Oct 19, 2022
2022 Strength Coaches Survey Results
Wesley Sykes, managing editor

Strength and conditioning coaches have two primary goals. The first is to improve athletic performance, which usually means improving athletes’ speed, strength, and power through systematic training programs for both teams and individual athletes, often working in close association with coaches.

The second primary goal is to reduce athletic injuries. To that end, strength coaches design regimens to strengthen body parts that are prone to injury in a particular sport. 

Building strength, power, and speed while keeping actively participating in injury prevention and rehabilitation in athletes — that’s the name of the game for strength coaches. And that sort of transformative development has taken shape in the industry overall. According to the U.S. Bureau of Labor Statistics, the health and fitness trainer industry is expected to see a 12 percent growth through 2029 and produce roughly 30,000 jobs.  

Training & Conditioning Magazine asked strength and conditioning specialists across the country to partake in a survey on what’s affecting their industry currently, the injuries they see, and the important principles of strength training.


Biggest Industry Challenges 

Dealing with social media fads and trends, countering training misinformation, and getting long-term buy-in from clients — are just a few of the challenges strength coaches said they face regularly. 

“Internet experts and a pendulum that swings from Crossfit and Tactical Training to Olympic Lifting (which is a sport, not a training method) for everyone, to ‘functional training’ without ever getting stronger or more powerful,” one strength coach said. 

Another added, that “providing accurate information and combating ineffective trendy information” is the biggest problem strength coaches face today. 

More than trendy misinformation, many strength coaches lamented the lack of buy-in from clients which often limits results and renders their work meaningless. 

“So many quit before the finish line,” one strength coach said. 

“Consistency is key. Getting clients to realize that is difficult,” another coach said. “Also it’s about conveying the two goals of strength and conditioning: building injury resilience first and then performance.”

surveyWhile some expressed frustration in getting buy-in from their clients, others had difficulty getting buy-in from their sport coaches. 

“Dealing with coaches that have no idea about exercise science — how the body adapts, proper training progressions, and recovery. Not realizing that strength training, plyos, speed, agility, speed endurance, and practice need to use periodization and work together for optimal performance,” one coach said. “At the high school level — overtraining multi-sport athletes — everyone practices all sports year round with no regard to what the other coach(es) are doing.”

Strength Training Principles

Injury prevention was the major response from strength coaches when answering the survey on the most important training principles to instill in their athletes. And to prevent injuries, developing a solid understanding of the performed exercises and sound form is necessary. 

According to one strength coach, “avoiding injury should be a priority. Rest, recovery, and recuperation can be as important as training, if not more so. Patience—increases in strength take time.”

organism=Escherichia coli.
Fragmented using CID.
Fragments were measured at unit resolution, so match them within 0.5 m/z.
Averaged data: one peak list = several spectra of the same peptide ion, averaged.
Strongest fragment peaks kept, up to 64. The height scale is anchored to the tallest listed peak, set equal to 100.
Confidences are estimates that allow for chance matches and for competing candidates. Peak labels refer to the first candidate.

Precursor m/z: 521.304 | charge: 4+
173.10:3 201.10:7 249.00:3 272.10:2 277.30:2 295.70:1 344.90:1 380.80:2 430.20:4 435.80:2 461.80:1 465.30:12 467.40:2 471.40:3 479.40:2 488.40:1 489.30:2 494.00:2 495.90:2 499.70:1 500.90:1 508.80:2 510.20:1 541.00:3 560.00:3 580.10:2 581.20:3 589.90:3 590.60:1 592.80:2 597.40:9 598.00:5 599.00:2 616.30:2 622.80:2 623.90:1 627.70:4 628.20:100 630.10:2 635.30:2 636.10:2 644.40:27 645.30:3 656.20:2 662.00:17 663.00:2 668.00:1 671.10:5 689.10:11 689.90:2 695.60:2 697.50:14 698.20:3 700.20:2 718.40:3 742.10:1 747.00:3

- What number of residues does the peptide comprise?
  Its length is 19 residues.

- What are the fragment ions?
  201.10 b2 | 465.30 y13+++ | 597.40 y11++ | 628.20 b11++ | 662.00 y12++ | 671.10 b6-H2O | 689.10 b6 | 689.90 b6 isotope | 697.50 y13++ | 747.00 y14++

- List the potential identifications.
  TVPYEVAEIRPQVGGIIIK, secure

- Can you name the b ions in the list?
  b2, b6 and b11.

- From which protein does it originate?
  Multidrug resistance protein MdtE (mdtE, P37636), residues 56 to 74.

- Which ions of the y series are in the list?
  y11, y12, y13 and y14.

And that coach wasn’t alone in that type of thinking. Many responded first with some sort of injury prevention tactic or foundational piece before advancing their responses. 

“Rest and recovery. Without it, you’re just spinning your wheels,” one strength coach said. 

Another added that the most important principle is the technical side of strength training. “Getting them to understand the why and how is crucial. There is not enough education for the athlete,” they continued. 

surveyA different strength coach mentioned Davis’ Law, which is training athletes in a variety of directions, at different speeds and with different loads to protect the body and make the connective tissue stronger.

“Variability is specificity,” they added. 

“Build a strong core as part of your warm-up. Ensure that the shoulder and hip have the requisite AROM under control. Program progressions that are relevant to ensuring ‘laws’ 1 and 2 are maintained while getting stronger,” another coach offered up in the survey.

Overlooked Aspects of Strength Coaching

From proper breathing to mobility to recovery efforts, depending on who you ask about overlooked aspects of strength training the answer is different every time. 

Below is a sampling of some of the responses we received from the survey. 

“We overlook how to create a balance of strength and power training in three dimensions. The industry focuses too much on prioritizing lifting in the sagittal plane and vertical direction.”

“Strength training shouldn’t be undertaken only by serious athletes. Strength training is important for fitness and overall health for EVERYONE.”

“Using strength training to PREVENT injuries, not just to get strong.”

“Nutrition, hydration, and sleep. Different types of program designs/methods. How do different coaches create a culture.”
“Fundamental movement patterns Simple before complex.”

“Eccentric patterns and central nervous system adaptation.”

“Just more reps on basics instead of trying to make it on Instagram.”

Shop see all »

75 Applewood Drive, Suite A
P.O. Box 128
Sparta, MI 49345
website development by deyo designs
Interested in receiving the print or digital edition of Training & Conditioning?

Subscribe Today »

Be sure to check out our sister sites: